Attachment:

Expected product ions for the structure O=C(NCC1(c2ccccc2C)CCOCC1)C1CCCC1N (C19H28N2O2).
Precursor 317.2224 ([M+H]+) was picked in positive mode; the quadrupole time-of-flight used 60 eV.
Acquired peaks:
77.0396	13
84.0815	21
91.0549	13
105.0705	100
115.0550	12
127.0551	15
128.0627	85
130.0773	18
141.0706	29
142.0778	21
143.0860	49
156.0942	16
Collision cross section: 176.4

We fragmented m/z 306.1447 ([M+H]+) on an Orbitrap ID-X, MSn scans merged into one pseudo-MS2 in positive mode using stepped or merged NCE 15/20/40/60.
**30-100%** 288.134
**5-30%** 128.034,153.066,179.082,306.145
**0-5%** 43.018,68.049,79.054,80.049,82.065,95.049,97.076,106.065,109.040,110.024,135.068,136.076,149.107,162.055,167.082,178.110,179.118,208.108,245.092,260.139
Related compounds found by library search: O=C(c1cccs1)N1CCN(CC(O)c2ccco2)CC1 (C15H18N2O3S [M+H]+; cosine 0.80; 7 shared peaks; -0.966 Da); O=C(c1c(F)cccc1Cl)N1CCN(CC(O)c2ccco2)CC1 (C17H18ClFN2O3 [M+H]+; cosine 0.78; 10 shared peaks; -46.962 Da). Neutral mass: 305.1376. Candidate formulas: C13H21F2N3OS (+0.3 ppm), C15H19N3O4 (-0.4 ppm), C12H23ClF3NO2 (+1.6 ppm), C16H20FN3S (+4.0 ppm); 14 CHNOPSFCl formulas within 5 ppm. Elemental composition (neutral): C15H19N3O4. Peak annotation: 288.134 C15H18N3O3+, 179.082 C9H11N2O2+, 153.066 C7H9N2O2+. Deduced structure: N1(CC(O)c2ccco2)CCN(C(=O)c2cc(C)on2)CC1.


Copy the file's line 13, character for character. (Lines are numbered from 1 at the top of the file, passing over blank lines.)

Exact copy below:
142.0778	21